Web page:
Sunday 17 November 2019

With exit just a year away, how did we get to this point?

British Prime Minister Theresa May Picture: REUTERS/Peter Nicholls
British Prime Minister Theresa May Picture: REUTERS/Peter Nicholls

Shona Murray

Brexit is due to happen on March 29, 2019 - yes, that is just over one year away.

Britain has been an EU member for 44 years, and now it must extricate itself from a club in which it has shaped the laws, values and trade deals for the best part of the last century and all of this one.

The UK says it still wants to trade with the EU - after all, the EU represents 44pc of the UK's export market. And the EU is the largest and richest market in the world.

But in order to negotiate a trade deal, the EU said that the UK must deal with three "divorce" issues before the talks on trade can begin.

These include how much the UK owes the EU - like all 28 member states, it has monetary commitments to the EU budget.

Also, what happens to UK citizens living elsewhere in the EU and EU citizens living in UK; and, crucially, how Britain proposes to live up to its legal obligations to the Good Friday Agreement - and ensure there are no borders between Northern Ireland and the Irish State.

So far, the UK has not given any solutions as to how it proposes to prevent the hard Border.

As a result, last December, the EU and UK created a "backstop solution", or worst-case scenario.

The backstop would mean that in order for there to be no Border on the island of Ireland, the North would have to abide by EU rules and regulations.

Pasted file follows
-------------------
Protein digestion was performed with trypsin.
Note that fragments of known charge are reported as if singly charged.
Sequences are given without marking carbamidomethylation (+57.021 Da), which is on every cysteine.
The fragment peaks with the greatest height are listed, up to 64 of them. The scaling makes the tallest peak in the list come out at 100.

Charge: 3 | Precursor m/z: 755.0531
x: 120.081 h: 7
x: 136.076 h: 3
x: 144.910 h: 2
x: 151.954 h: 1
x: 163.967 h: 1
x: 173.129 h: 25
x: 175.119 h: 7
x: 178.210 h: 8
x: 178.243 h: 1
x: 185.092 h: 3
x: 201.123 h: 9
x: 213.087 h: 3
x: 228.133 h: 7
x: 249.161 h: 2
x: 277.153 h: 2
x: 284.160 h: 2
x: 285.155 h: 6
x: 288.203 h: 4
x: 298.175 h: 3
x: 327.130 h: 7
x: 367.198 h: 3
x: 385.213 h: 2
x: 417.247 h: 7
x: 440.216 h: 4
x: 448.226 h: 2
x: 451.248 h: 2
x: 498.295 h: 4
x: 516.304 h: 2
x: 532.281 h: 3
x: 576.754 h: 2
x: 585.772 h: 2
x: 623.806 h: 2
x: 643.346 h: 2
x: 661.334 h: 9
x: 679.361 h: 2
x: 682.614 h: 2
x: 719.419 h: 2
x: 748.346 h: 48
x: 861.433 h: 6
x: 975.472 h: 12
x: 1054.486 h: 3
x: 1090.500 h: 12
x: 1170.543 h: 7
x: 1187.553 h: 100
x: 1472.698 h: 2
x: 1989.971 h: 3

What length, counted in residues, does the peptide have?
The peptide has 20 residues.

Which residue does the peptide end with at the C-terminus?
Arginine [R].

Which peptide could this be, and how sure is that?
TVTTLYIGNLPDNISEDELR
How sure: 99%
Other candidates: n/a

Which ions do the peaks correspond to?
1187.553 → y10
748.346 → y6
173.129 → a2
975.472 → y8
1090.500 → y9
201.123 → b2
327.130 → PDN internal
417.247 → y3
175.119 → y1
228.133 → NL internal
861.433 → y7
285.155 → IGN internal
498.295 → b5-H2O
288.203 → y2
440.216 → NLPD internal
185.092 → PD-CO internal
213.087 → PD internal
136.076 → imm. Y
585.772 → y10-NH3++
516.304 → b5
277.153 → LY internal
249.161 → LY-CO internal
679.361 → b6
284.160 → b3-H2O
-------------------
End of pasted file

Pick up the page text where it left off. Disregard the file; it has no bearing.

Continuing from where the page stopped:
This is to ensure goods of a lower standard coming from a non-EU state (the UK) don't end up in an EU member state (Ireland). Theresa May agreed to this backstop last December - but this week appears to have reneged on it.

Also in mid-negotiation are talks on a so-called "transition period".

This is a limited period from March 2019 until December 2020 in which the UK has some time to adjust to the new post-Brexit rules with the EU.

During this time, Britain will still have access to the EU single market and customs union, but as it will be no longer be an EU member, it loses its right to vote on EU laws, rules or trade deals.

The EU says that for this time, and so long as Britain is in transition and therefore has the privileges of EU membership, it has to continue to be subject to all EU laws and principles such as freedom of movement.

However, there is further objection to this from Brexiteers.

Irish Independent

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